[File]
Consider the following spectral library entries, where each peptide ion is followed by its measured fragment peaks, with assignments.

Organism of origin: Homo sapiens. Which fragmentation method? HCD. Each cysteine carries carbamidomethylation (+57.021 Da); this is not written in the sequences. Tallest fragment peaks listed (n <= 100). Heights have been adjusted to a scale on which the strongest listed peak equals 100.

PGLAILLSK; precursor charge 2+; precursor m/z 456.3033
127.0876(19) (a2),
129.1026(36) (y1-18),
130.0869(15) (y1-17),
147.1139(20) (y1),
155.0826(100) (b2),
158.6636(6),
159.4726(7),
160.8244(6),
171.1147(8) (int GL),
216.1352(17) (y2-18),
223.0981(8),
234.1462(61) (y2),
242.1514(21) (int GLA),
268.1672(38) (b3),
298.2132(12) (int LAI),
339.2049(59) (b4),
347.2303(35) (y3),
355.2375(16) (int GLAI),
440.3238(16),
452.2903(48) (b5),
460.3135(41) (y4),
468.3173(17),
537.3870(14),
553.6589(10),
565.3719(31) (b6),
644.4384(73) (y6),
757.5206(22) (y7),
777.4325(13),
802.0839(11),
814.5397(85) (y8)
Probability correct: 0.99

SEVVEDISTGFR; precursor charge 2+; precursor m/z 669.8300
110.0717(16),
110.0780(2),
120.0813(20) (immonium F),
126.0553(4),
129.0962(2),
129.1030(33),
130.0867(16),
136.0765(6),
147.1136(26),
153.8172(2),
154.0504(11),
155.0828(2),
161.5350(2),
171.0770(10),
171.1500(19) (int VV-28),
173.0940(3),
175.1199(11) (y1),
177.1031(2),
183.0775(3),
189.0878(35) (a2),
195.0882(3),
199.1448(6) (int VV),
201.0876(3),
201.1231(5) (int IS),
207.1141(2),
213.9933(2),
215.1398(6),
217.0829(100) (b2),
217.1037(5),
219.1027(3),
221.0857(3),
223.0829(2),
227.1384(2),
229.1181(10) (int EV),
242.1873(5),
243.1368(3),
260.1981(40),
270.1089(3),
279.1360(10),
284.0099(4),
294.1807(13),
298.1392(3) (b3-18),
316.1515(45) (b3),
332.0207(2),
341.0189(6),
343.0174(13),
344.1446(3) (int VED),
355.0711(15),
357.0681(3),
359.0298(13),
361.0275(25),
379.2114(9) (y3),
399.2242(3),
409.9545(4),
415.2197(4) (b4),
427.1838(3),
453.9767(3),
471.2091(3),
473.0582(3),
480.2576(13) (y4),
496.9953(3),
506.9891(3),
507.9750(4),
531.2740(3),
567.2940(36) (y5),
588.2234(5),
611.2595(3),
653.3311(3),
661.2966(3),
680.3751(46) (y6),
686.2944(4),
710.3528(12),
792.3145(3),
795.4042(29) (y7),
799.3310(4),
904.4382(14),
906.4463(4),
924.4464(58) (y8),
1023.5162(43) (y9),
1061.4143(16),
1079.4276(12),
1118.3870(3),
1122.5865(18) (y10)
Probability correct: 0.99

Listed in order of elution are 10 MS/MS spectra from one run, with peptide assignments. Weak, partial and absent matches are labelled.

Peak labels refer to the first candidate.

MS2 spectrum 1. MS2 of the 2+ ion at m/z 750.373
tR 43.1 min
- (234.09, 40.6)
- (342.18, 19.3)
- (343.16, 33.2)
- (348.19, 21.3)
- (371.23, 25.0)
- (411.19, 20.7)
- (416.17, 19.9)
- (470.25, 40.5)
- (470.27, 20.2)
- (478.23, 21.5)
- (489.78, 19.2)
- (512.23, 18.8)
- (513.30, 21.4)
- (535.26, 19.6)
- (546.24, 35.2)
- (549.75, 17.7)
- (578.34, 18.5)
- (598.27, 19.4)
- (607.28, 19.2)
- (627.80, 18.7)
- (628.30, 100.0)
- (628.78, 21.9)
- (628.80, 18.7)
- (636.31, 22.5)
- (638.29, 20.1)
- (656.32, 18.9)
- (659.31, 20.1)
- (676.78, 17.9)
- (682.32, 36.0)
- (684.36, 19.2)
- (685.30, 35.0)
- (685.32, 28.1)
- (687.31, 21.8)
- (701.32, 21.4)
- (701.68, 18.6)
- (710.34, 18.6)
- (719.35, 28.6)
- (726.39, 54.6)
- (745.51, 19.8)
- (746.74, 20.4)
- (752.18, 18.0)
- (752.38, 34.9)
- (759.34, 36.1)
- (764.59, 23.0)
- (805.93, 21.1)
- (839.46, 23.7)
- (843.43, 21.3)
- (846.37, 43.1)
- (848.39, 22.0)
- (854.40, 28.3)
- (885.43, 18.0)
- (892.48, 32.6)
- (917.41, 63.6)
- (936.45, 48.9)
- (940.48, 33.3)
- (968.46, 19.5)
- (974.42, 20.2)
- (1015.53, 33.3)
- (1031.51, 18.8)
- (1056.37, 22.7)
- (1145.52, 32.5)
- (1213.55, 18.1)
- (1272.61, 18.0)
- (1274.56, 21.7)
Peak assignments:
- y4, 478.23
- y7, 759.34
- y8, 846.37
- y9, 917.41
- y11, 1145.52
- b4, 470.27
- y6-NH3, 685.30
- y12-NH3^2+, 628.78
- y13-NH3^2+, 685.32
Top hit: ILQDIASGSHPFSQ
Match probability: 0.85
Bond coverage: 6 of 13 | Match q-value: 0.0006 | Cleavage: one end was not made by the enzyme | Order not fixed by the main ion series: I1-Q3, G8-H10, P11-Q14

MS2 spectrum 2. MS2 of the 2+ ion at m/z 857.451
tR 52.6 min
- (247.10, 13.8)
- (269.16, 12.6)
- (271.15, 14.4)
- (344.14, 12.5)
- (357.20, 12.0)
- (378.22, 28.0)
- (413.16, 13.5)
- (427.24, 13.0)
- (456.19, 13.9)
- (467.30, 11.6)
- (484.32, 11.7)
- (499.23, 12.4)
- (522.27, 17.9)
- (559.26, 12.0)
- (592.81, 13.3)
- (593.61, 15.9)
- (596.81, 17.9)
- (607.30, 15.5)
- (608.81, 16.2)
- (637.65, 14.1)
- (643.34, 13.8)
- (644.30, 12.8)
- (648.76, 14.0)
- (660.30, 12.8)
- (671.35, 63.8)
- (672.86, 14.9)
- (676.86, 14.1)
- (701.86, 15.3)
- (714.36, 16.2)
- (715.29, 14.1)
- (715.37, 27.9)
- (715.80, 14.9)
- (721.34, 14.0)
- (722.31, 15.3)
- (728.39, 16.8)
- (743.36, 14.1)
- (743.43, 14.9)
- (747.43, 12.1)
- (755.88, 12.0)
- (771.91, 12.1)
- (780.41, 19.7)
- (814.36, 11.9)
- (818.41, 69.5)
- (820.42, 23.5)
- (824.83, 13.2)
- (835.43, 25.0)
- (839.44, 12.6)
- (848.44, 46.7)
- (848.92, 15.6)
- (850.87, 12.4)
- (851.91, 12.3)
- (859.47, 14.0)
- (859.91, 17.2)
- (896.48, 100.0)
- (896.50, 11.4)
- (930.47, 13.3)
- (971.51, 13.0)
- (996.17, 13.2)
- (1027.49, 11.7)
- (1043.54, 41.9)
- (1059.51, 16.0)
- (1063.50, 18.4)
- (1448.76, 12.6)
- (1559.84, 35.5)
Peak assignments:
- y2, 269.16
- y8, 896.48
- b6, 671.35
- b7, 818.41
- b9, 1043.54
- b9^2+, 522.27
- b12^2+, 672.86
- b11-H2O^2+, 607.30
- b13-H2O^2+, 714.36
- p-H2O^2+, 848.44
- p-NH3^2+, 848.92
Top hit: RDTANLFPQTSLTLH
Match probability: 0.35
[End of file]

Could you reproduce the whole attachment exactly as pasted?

Consider the following spectral library entries, where each peptide ion is followed by its measured fragment peaks, with assignments.

Organism of origin: Homo sapiens. Which fragmentation method? HCD. Each cysteine carries carbamidomethylation (+57.021 Da); this is not written in the sequences. Tallest fragment peaks listed (n <= 100). Heights have been adjusted to a scale on which the strongest listed peak equals 100.

PGLAILLSK; precursor charge 2+; precursor m/z 456.3033
127.0876(19) (a2),
129.1026(36) (y1-18),
130.0869(15) (y1-17),
147.1139(20) (y1),
155.0826(100) (b2),
158.6636(6),
159.4726(7),
160.8244(6),
171.1147(8) (int GL),
216.1352(17) (y2-18),
223.0981(8),
234.1462(61) (y2),
242.1514(21) (int GLA),
268.1672(38) (b3),
298.2132(12) (int LAI),
339.2049(59) (b4),
347.2303(35) (y3),
355.2375(16) (int GLAI),
440.3238(16),
452.2903(48) (b5),
460.3135(41) (y4),
468.3173(17),
537.3870(14),
553.6589(10),
565.3719(31) (b6),
644.4384(73) (y6),
757.5206(22) (y7),
777.4325(13),
802.0839(11),
814.5397(85) (y8)
Probability correct: 0.99

SEVVEDISTGFR; precursor charge 2+; precursor m/z 669.8300
110.0717(16),
110.0780(2),
120.0813(20) (immonium F),
126.0553(4),
129.0962(2),
129.1030(33),
130.0867(16),
136.0765(6),
147.1136(26),
153.8172(2),
154.0504(11),
155.0828(2),
161.5350(2),
171.0770(10),
171.1500(19) (int VV-28),
173.0940(3),
175.1199(11) (y1),
177.1031(2),
183.0775(3),
189.0878(35) (a2),
195.0882(3),
199.1448(6) (int VV),
201.0876(3),
201.1231(5) (int IS),
207.1141(2),
213.9933(2),
215.1398(6),
217.0829(100) (b2),
217.1037(5),
219.1027(3),
221.0857(3),
223.0829(2),
227.1384(2),
229.1181(10) (int EV),
242.1873(5),
243.1368(3),
260.1981(40),
270.1089(3),
279.1360(10),
284.0099(4),
294.1807(13),
298.1392(3) (b3-18),
316.1515(45) (b3),
332.0207(2),
341.0189(6),
343.0174(13),
344.1446(3) (int VED),
355.0711(15),
357.0681(3),
359.0298(13),
361.0275(25),
379.2114(9) (y3),
399.2242(3),
409.9545(4),
415.2197(4) (b4),
427.1838(3),
453.9767(3),
471.2091(3),
473.0582(3),
480.2576(13) (y4),
496.9953(3),
506.9891(3),
507.9750(4),
531.2740(3),
567.2940(36) (y5),
588.2234(5),
611.2595(3),
653.3311(3),
661.2966(3),
680.3751(46) (y6),
686.2944(4),
710.3528(12),
792.3145(3),
795.4042(29) (y7),
799.3310(4),
904.4382(14),
906.4463(4),
924.4464(58) (y8),
1023.5162(43) (y9),
1061.4143(16),
1079.4276(12),
1118.3870(3),
1122.5865(18) (y10)
Probability correct: 0.99

Listed in order of elution are 10 MS/MS spectra from one run, with peptide assignments. Weak, partial and absent matches are labelled.

Peak labels refer to the first candidate.

MS2 spectrum 1. MS2 of the 2+ ion at m/z 750.373
tR 43.1 min
- (234.09, 40.6)
- (342.18, 19.3)
- (343.16, 33.2)
- (348.19, 21.3)
- (371.23, 25.0)
- (411.19, 20.7)
- (416.17, 19.9)
- (470.25, 40.5)
- (470.27, 20.2)
- (478.23, 21.5)
- (489.78, 19.2)
- (512.23, 18.8)
- (513.30, 21.4)
- (535.26, 19.6)
- (546.24, 35.2)
- (549.75, 17.7)
- (578.34, 18.5)
- (598.27, 19.4)
- (607.28, 19.2)
- (627.80, 18.7)
- (628.30, 100.0)
- (628.78, 21.9)
- (628.80, 18.7)
- (636.31, 22.5)
- (638.29, 20.1)
- (656.32, 18.9)
- (659.31, 20.1)
- (676.78, 17.9)
- (682.32, 36.0)
- (684.36, 19.2)
- (685.30, 35.0)
- (685.32, 28.1)
- (687.31, 21.8)
- (701.32, 21.4)
- (701.68, 18.6)
- (710.34, 18.6)
- (719.35, 28.6)
- (726.39, 54.6)
- (745.51, 19.8)
- (746.74, 20.4)
- (752.18, 18.0)
- (752.38, 34.9)
- (759.34, 36.1)
- (764.59, 23.0)
- (805.93, 21.1)
- (839.46, 23.7)
- (843.43, 21.3)
- (846.37, 43.1)
- (848.39, 22.0)
- (854.40, 28.3)
- (885.43, 18.0)
- (892.48, 32.6)
- (917.41, 63.6)
- (936.45, 48.9)
- (940.48, 33.3)
- (968.46, 19.5)
- (974.42, 20.2)
- (1015.53, 33.3)
- (1031.51, 18.8)
- (1056.37, 22.7)
- (1145.52, 32.5)
- (1213.55, 18.1)
- (1272.61, 18.0)
- (1274.56, 21.7)
Peak assignments:
- y4, 478.23
- y7, 759.34
- y8, 846.37
- y9, 917.41
- y11, 1145.52
- b4, 470.27
- y6-NH3, 685.30
- y12-NH3^2+, 628.78
- y13-NH3^2+, 685.32
Top hit: ILQDIASGSHPFSQ
Match probability: 0.85
Bond coverage: 6 of 13 | Match q-value: 0.0006 | Cleavage: one end was not made by the enzyme | Order not fixed by the main ion series: I1-Q3, G8-H10, P11-Q14

MS2 spectrum 2. MS2 of the 2+ ion at m/z 857.451
tR 52.6 min
- (247.10, 13.8)
- (269.16, 12.6)
- (271.15, 14.4)
- (344.14, 12.5)
- (357.20, 12.0)
- (378.22, 28.0)
- (413.16, 13.5)
- (427.24, 13.0)
- (456.19, 13.9)
- (467.30, 11.6)
- (484.32, 11.7)
- (499.23, 12.4)
- (522.27, 17.9)
- (559.26, 12.0)
- (592.81, 13.3)
- (593.61, 15.9)
- (596.81, 17.9)
- (607.30, 15.5)
- (608.81, 16.2)
- (637.65, 14.1)
- (643.34, 13.8)
- (644.30, 12.8)
- (648.76, 14.0)
- (660.30, 12.8)
- (671.35, 63.8)
- (672.86, 14.9)
- (676.86, 14.1)
- (701.86, 15.3)
- (714.36, 16.2)
- (715.29, 14.1)
- (715.37, 27.9)
- (715.80, 14.9)
- (721.34, 14.0)
- (722.31, 15.3)
- (728.39, 16.8)
- (743.36, 14.1)
- (743.43, 14.9)
- (747.43, 12.1)
- (755.88, 12.0)
- (771.91, 12.1)
- (780.41, 19.7)
- (814.36, 11.9)
- (818.41, 69.5)
- (820.42, 23.5)
- (824.83, 13.2)
- (835.43, 25.0)
- (839.44, 12.6)
- (848.44, 46.7)
- (848.92, 15.6)
- (850.87, 12.4)
- (851.91, 12.3)
- (859.47, 14.0)
- (859.91, 17.2)
- (896.48, 100.0)
- (896.50, 11.4)
- (930.47, 13.3)
- (971.51, 13.0)
- (996.17, 13.2)
- (1027.49, 11.7)
- (1043.54, 41.9)
- (1059.51, 16.0)
- (1063.50, 18.4)
- (1448.76, 12.6)
- (1559.84, 35.5)
Peak assignments:
- y2, 269.16
- y8, 896.48
- b6, 671.35
- b7, 818.41
- b9, 1043.54
- b9^2+, 522.27
- b12^2+, 672.86
- b11-H2O^2+, 607.30
- b13-H2O^2+, 714.36
- p-H2O^2+, 848.44
- p-NH3^2+, 848.92
Top hit: RDTANLFPQTSLTLH
Match probability: 0.35